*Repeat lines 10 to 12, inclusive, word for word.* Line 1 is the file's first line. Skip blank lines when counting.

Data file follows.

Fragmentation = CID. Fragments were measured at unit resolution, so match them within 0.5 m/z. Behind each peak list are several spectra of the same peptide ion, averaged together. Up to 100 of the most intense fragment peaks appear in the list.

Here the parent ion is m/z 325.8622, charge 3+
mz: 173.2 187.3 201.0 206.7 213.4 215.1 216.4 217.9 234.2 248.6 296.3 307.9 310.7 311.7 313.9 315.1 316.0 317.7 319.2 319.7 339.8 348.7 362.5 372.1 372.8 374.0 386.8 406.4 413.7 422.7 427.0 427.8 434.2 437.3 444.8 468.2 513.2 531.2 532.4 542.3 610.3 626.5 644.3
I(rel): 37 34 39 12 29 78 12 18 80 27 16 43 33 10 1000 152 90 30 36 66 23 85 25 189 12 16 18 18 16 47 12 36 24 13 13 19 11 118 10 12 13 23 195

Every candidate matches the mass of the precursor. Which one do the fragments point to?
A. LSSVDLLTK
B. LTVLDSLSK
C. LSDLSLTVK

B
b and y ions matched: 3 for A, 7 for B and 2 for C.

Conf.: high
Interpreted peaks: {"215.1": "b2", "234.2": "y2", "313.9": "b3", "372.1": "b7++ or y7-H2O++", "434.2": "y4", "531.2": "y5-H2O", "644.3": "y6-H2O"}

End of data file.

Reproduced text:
b and y ions matched: 3 for A, 7 for B and 2 for C.

Conf.: high
Interpreted peaks: {"215.1": "b2", "234.2": "y2", "313.9": "b3", "372.1": "b7++ or y7-H2O++", "434.2": "y4", "531.2": "y5-H2O", "644.3": "y6-H2O"}